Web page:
Sir Thomas Wyatt's 'They Flee From Me'

Sir Thomas Wyatt 1503-1542

The First great English poet? The first writer of great English lyric poems?

If you look behind Wyatt, it’s hard to find much that is worth reading between him and Chaucer. Since most modern readers don’t share Chaucer’s assumptions about poetry, Wyatt’s poems do feel like a new start. They are amongst the first English poems that can be read, as poems, by any literate reader for the pleasure they offer.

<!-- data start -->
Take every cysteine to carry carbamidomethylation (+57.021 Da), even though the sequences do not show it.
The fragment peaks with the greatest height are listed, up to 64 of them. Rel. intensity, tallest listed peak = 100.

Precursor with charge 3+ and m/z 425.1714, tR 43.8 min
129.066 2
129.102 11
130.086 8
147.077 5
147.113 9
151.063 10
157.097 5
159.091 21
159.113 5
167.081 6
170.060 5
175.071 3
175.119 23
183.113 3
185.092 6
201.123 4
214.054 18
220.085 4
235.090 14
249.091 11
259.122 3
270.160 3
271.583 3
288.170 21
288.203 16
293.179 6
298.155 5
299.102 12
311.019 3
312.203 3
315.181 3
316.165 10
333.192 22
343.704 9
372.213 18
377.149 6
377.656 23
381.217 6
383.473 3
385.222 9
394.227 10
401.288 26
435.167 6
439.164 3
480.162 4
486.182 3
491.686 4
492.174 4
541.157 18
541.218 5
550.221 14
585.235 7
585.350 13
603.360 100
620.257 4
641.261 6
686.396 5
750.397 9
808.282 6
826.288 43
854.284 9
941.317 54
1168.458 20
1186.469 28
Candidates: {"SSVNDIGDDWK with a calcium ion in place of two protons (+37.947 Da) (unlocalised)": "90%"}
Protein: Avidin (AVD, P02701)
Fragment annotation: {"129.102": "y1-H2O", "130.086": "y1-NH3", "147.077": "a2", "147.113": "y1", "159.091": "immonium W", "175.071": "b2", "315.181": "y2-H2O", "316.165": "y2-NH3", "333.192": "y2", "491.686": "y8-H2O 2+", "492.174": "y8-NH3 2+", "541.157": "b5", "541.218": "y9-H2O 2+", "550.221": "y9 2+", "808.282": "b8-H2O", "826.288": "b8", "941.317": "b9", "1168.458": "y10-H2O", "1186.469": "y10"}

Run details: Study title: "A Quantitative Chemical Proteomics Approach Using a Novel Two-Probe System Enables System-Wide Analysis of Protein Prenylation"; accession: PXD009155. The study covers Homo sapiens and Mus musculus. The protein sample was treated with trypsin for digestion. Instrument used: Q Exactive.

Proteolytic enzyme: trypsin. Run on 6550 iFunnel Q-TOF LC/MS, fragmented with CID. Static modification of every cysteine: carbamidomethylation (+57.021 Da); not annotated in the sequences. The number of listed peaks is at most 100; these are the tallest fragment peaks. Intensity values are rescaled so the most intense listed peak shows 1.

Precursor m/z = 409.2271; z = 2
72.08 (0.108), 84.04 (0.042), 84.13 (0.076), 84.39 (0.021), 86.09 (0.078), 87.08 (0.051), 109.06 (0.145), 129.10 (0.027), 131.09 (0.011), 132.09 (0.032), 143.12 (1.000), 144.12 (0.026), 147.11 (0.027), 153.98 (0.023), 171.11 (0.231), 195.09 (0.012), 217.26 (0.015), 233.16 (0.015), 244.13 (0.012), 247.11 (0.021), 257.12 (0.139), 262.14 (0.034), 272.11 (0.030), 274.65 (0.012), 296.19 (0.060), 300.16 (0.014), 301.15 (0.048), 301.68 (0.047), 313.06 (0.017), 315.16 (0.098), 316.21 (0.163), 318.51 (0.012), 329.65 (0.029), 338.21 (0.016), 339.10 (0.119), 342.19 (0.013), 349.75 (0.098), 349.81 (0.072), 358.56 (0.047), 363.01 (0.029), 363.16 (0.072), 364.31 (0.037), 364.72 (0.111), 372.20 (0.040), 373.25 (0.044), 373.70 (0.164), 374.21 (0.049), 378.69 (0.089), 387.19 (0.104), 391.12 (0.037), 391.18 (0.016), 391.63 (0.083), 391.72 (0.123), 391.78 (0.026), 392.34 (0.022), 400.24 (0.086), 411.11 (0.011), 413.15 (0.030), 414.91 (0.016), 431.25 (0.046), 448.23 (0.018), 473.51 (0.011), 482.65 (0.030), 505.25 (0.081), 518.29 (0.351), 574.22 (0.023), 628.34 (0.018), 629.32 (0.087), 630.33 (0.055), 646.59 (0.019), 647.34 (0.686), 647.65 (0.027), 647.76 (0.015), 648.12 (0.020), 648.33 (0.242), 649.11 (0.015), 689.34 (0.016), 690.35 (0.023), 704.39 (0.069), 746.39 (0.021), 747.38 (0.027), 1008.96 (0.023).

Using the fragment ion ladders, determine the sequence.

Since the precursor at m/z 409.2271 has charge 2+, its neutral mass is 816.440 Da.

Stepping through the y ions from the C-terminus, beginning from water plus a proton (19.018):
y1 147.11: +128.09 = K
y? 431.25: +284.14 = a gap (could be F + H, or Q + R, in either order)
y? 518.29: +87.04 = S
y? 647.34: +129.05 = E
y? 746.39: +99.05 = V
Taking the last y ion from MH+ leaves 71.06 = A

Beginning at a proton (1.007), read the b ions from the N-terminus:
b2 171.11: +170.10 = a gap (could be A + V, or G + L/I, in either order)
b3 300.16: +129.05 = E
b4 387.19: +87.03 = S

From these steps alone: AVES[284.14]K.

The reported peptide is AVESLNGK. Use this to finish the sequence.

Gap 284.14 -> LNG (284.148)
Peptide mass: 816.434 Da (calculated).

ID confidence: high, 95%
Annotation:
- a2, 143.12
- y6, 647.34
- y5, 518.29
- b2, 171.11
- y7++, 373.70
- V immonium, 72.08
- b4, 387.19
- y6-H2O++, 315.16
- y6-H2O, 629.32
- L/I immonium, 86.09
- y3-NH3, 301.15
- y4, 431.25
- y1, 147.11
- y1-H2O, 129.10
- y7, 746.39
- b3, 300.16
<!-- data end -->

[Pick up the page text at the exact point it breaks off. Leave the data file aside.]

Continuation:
No matter how conventional or artificial the voice is, reading Wyatt is an encounter with a voice. Reading Wyatt’s collected is a depressing wade through forests of Tudor Pine, but there are gems and this is one of them. The idea that the woman in the second verse is Anne Boleyn is probably a critic’s fantasy.

Recently Wyatt was the subject of two excellent biographies, which complement each other. Nicola Shulman’s ‘Graven with Diamonds’ (2011) is very good on the poems and their place in the Court. Susan Brigden’s ‘Thomas Wyatt, the Heart’s Forest’ (2012) is a fine, detailed scholarly biography.

There will be more Wyatt on The Poetry Voice.